Hospitality behemoth Hilton has become one of the first companies to partner with Thrive Global – Arianna Huffington’s new wellbeing venture – to improve the mental and physical health of its 160,000 employees. We spoke to Ben Bengougam, senior vice president of HR for EMEA at Hilton, about why the business has embarked on a new wellbeing framework for staff at its 5,000 hotels.
What are the key staff wellbeing challenges that Hilton faces?
There are the typical problems associated with a busy, physical working environment, such as muscular ailments and flu, as well as mental health issues. We have been proactively dealing with health and wellbeing issues for some time – in the UK, for example, we have an employee assistance programme – but it was time to offer something different to our team members.
Our success as a business comes from looking after our employees; customer service is our product. That’s why we have invested time and money in this evolution and rebranding of our health and wellbeing activities.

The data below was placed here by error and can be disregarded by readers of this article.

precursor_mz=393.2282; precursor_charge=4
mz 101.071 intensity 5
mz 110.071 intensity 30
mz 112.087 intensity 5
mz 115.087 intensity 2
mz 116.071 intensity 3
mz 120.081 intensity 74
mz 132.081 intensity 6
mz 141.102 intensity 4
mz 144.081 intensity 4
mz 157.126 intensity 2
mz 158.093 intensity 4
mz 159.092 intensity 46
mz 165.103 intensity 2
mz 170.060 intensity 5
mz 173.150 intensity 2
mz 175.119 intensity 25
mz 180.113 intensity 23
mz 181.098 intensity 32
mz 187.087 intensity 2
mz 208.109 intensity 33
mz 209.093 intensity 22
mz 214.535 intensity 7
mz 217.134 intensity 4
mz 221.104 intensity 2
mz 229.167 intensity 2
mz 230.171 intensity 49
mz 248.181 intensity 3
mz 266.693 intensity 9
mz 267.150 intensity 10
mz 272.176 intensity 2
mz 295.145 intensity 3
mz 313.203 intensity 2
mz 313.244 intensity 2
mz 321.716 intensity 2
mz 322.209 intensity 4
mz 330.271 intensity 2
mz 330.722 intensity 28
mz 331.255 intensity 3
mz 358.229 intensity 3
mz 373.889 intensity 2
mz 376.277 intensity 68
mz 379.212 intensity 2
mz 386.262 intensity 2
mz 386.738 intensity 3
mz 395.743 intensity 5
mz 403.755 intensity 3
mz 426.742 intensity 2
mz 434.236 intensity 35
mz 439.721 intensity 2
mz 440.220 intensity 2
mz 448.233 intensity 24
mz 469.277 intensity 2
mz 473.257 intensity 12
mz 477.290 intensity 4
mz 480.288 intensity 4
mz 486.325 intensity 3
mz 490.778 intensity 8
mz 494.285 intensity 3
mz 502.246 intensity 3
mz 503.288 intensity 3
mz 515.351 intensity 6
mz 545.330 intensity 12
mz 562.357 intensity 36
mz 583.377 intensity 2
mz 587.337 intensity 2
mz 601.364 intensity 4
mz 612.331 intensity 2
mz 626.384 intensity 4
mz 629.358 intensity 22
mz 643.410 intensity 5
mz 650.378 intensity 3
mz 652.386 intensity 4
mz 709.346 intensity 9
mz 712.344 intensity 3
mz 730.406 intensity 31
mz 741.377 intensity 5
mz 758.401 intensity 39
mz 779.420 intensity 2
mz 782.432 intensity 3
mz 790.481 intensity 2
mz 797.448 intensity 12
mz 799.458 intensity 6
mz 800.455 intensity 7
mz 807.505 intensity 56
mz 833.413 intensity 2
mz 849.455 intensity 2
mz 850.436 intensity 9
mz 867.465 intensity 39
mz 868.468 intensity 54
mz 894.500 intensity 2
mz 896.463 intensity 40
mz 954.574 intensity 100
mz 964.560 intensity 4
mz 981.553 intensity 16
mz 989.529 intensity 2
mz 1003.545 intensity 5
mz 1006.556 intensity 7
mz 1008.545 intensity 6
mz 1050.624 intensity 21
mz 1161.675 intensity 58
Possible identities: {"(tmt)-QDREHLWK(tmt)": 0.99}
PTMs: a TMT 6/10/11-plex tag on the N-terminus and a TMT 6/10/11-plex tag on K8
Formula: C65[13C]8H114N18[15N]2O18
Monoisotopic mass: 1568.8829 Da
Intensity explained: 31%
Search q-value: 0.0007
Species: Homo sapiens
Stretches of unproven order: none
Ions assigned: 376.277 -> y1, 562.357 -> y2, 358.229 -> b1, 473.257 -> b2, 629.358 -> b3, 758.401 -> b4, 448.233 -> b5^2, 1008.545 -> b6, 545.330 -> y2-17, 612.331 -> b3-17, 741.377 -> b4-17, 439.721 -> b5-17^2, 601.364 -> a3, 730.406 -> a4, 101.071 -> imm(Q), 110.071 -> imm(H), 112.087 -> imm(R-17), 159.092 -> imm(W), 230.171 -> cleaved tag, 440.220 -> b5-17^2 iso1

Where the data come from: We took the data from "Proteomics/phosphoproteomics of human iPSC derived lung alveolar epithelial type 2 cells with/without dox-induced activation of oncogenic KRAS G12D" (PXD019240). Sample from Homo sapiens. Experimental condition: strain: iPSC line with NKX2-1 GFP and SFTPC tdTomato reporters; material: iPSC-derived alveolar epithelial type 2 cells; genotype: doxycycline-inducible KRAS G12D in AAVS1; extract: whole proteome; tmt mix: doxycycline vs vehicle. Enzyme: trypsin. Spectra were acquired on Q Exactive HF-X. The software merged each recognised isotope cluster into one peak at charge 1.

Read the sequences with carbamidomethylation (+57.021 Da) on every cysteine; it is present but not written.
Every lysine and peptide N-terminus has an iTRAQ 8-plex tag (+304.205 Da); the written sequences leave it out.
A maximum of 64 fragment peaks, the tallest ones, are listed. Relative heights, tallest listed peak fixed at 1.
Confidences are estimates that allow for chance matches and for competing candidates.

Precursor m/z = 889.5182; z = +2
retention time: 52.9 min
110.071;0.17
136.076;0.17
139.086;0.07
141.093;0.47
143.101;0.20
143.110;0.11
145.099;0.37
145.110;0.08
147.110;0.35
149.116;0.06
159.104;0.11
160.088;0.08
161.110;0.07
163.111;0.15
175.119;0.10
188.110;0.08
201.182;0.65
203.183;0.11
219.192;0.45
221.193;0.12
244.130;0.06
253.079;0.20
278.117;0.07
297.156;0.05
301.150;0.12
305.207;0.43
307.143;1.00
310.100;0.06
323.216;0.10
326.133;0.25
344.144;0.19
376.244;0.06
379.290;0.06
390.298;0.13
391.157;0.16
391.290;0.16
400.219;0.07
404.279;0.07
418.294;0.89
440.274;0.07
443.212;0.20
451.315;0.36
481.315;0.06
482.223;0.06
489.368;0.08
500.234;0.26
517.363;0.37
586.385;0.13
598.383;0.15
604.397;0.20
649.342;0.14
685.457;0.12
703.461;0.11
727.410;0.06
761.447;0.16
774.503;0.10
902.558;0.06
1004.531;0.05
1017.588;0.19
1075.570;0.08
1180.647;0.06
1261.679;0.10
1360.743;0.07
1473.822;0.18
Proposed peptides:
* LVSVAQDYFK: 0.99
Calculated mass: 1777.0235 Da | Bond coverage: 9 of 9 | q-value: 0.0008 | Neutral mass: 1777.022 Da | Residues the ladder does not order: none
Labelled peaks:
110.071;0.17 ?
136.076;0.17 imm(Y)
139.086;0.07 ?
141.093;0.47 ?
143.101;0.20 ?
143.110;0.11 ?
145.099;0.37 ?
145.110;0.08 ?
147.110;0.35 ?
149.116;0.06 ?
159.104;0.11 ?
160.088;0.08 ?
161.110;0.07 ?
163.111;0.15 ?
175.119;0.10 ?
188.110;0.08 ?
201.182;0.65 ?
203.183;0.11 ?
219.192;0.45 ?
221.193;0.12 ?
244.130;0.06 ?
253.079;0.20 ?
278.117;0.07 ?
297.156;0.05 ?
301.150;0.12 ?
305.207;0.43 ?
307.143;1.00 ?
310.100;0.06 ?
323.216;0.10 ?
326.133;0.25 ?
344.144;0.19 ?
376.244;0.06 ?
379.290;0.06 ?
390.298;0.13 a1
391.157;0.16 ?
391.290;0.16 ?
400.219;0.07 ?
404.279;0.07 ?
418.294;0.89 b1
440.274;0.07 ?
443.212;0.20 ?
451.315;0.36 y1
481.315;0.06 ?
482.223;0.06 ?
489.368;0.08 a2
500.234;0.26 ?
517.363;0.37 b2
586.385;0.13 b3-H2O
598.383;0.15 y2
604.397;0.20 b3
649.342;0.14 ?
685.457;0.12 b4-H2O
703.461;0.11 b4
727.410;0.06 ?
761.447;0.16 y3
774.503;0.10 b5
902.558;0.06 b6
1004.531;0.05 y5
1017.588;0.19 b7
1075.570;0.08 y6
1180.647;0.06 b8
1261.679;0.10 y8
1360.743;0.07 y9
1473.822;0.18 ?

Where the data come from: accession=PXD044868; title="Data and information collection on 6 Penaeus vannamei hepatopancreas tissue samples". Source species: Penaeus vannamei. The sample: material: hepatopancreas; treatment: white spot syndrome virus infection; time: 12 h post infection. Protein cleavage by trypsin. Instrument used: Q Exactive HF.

Why has Hilton partnered with Thrive Global to create Thrive@Hilton?
Providing a great place to work has been a focus for us for some time, but Thrive@Hilton is the new framework. We wanted to work with an organisation that could offer us not only wellbeing strategies but high-quality thought leadership, too. And despite only launching towards the end of last year, Thrive Global already has a record of partnering with big corporates, and delivering worldwide programmes fast. Working with the experts at Thrive Global, we will strive to help team members feel more resilient, focused and optimistic about their work, which we believe will support our company's continued success.
Hilton is, of course, a huge multinational company, with hundreds of thousands of busy employees. How is this global reach shaping your wellbeing efforts?
We have to make sure that our wellbeing offering is locally relevant to team members. With Thrive@Hilton, we have put in place training for local leaders and resources for team members. But the core idea is about team members taking ownership of Thrive, deciding what issues they want to engage with and what activities they want to set up to improve their own wellbeing – these could be anything from volunteering with local charities to learning more about good nutrition, or more spiritual activities, such as yoga and meditation.
Our key objectives are to drive engagement and trust; our annual staff surveys (which have a response rate of more than 90 per cent) show a correlation between these measures and high performance. Everything we’re doing is, ultimately, about enhancing that organisational performance.